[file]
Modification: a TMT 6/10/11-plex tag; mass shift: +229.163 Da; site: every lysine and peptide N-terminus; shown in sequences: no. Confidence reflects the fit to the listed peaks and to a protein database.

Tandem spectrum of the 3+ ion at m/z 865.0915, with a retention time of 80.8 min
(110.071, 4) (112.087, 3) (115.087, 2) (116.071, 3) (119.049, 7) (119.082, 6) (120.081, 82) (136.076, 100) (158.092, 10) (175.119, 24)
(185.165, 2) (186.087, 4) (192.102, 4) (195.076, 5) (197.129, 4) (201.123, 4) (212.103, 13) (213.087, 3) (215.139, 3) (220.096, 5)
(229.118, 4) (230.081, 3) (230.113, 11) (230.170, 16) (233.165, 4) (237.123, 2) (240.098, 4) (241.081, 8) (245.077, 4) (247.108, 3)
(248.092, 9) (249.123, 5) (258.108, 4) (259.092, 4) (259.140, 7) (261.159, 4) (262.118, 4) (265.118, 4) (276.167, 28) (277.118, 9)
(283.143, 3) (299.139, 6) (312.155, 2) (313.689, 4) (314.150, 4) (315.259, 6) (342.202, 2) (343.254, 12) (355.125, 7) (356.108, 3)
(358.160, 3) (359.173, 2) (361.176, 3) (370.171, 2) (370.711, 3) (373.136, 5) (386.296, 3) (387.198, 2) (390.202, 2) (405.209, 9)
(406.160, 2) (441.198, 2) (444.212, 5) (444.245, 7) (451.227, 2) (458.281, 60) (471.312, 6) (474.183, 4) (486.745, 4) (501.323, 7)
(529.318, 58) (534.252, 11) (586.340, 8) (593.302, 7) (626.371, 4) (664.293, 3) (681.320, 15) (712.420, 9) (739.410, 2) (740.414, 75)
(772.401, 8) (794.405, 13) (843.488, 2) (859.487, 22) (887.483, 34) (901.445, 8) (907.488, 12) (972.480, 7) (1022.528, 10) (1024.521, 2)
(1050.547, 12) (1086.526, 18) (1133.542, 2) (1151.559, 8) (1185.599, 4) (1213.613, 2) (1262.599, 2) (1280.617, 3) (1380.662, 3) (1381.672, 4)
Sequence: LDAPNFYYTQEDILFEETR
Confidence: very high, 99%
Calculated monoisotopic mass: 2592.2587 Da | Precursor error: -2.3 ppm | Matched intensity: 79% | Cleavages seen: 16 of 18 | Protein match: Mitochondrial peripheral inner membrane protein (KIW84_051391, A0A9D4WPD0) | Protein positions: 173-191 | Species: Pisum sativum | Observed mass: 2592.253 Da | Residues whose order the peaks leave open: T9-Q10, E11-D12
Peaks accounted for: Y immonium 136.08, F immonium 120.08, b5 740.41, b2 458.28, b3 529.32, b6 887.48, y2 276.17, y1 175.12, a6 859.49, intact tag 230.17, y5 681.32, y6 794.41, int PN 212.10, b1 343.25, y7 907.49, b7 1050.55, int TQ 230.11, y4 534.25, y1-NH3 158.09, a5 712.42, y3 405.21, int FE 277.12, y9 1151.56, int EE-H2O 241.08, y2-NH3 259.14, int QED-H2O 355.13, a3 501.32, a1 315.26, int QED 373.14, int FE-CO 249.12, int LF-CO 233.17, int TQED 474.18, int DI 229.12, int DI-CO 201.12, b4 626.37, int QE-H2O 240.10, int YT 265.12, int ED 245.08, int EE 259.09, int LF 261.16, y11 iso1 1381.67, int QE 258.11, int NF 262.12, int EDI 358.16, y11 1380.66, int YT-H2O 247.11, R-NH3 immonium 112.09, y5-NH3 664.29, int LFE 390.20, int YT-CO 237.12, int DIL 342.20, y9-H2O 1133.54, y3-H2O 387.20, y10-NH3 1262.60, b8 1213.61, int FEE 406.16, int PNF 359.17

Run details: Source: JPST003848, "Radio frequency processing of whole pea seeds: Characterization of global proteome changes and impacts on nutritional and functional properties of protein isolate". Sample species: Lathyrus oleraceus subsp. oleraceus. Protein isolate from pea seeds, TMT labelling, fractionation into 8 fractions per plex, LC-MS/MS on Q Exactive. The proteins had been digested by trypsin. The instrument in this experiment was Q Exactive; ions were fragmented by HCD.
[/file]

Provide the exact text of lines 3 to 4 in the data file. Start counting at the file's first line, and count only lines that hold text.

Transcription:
(110.071, 4) (112.087, 3) (115.087, 2) (116.071, 3) (119.049, 7) (119.082, 6) (120.081, 82) (136.076, 100) (158.092, 10) (175.119, 24)
(185.165, 2) (186.087, 4) (192.102, 4) (195.076, 5) (197.129, 4) (201.123, 4) (212.103, 13) (213.087, 3) (215.139, 3) (220.096, 5)